Digital Asset Management with digiKam

Although digiKam is first and foremost a photo management application, you can put it to other practical uses. For example, digiKam offers all the features you need to manage your digital assets (like photos, scanned images, audio files, and videos), which makes it a capable digital asset management (or DAM) tool. There are, of course, dedicated DAM applications out there, but most of them are overkill for individual users and small businesses. And if you already have digiKam on your machine, why bother installing, configuring, and learning yet another application? Digital asset management usually includes tasks related to importing, renaming, processing, and managing files. So this article covers several digiKam’s tools that can help you to perform these and other DAM-relates tasks.

Adding and Processing Assets

Let’s start from the very beginning. Before you can actually do anything with your digital assets, you have to add them to digiKam, and the application provides several handy import tools tucked under the Import menu.


digiKam does a good job of automatically recognizing connected cameras, card readers, and USB storage devices, so as soon as you connect a device to your machine, you can import files using the appropriate command in the Import menu.

If you already have assets on your hard disk, you can use appropriate commands to import individual items or entire directories into digiKam. In addition to that, you can use the Import from Facebook and Import from SmugMug commands to fetch photos from these popular web services.

The Import dialog box offers a few clever features that allow you to configure the import operation. In the File Renaming Options section, you can define a custom rule which renames all incoming assets on the fly. For example, you can rename imported photos using their date and time info pulled from EXIF metadata.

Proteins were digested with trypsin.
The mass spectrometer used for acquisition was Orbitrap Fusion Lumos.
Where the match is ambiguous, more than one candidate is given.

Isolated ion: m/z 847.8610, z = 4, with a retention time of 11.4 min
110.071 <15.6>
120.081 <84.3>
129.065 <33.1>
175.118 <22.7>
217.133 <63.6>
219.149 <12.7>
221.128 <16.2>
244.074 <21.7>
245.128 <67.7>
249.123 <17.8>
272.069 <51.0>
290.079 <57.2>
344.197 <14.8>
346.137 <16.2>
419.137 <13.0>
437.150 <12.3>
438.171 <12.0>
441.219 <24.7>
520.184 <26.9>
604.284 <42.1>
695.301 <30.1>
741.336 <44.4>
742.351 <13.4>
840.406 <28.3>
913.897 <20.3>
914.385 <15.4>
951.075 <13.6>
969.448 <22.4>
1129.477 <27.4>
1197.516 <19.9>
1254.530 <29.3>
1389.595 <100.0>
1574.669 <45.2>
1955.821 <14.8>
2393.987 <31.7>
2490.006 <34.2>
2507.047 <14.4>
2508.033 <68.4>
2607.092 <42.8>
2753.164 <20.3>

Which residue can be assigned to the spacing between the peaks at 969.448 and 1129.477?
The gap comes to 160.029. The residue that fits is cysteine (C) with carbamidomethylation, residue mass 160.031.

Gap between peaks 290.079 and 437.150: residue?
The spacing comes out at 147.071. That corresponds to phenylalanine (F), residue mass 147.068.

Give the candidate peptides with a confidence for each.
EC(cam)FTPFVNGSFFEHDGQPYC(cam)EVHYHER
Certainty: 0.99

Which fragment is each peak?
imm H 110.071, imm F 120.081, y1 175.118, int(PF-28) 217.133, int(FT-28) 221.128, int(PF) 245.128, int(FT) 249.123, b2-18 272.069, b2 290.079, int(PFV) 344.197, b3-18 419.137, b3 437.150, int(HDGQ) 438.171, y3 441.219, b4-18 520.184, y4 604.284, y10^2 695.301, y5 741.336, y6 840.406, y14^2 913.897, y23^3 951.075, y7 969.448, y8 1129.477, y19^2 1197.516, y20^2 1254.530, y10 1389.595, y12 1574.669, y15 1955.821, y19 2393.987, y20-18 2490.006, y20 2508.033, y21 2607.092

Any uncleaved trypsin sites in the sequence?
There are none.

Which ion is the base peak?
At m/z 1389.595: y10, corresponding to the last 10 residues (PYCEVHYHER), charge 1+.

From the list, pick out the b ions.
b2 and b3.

Alternatively, you can rename assets after they have been imported into digiKam, and the application provides a powerful file renaming feature that lets you rename multiple items in one go. For example, you can add the camera model to the renaming rule, so each file name contains information about the camera it comes from. Using the Date&Time option, you can define a renaming rule that includes date and time data. This way you can add, for example, a date stamp to the file name, so you can quickly see when the specific item was created or added to digiKam. The Date&Time option can pull date and time from the EXIF info, which works with photos. If the EXIF info is not available or unsupported, you can specify the required data manually.


By the way, renaming is not the only bulk action supported by digiKam. In fact, the application comes with a powerful batch tool which can be used to perform an action or a series of actions on selected items. For example, it lets you convert the newly imported RAW files to JPEG, resize the converted images, and watermark them.


digiKam also features tagging functionality that makes it possible to tag assets, and you can create and assign an unlimited number of tags to an item. Better yet, you can also create sub-tags for more granular tagging.

Color labels is another useful feature for efficient asset management. It allows you to assign a color to an asset using one of nine color labels. Each color label has a keyboard shortcut assigned to it, which makes the process of applying color codes to assets more efficient.

The Picks tool is perfect for triaging assets, and it works similar to color labels: you can assign one of three picks — Pending, Accepted, or Rejected — to any asset in digiKam via the dedicated command or using the default shortcuts.

How exactly you choose to use color labels and picks depends on your specific workflow. For instance, if you submit your assets to agencies or stock photo sites, the Picks feature can help you to keep tabs on the status of each submitted asset. Color Labels can come in useful in several situations, too. For example, you can use color labels to sort incoming assets by relevance. Color labels can also be used to specify the privacy level for each asset, with the red labels assigned to private items, yellow for items that can be shared with your colleagues, and green for public assets. In short, with a bit of creative thinking, you can turn Color Labels and Picks into a powerful and flexible tool for keeping tabs on your assets.


Besides excellent tagging and rating capabilities, digiKam provides a few creature comforts that make it easier to manage the metadata of your digital assets. For example, digiKam offers the template feature that lets your create copyright templates and apply them to multiple items.

Searching and Filtering Assets

Managing hundreds, or even thousands of digital asset items requires robust searching and filtering capabilities. So let’s take a look at what digiKam has to offer.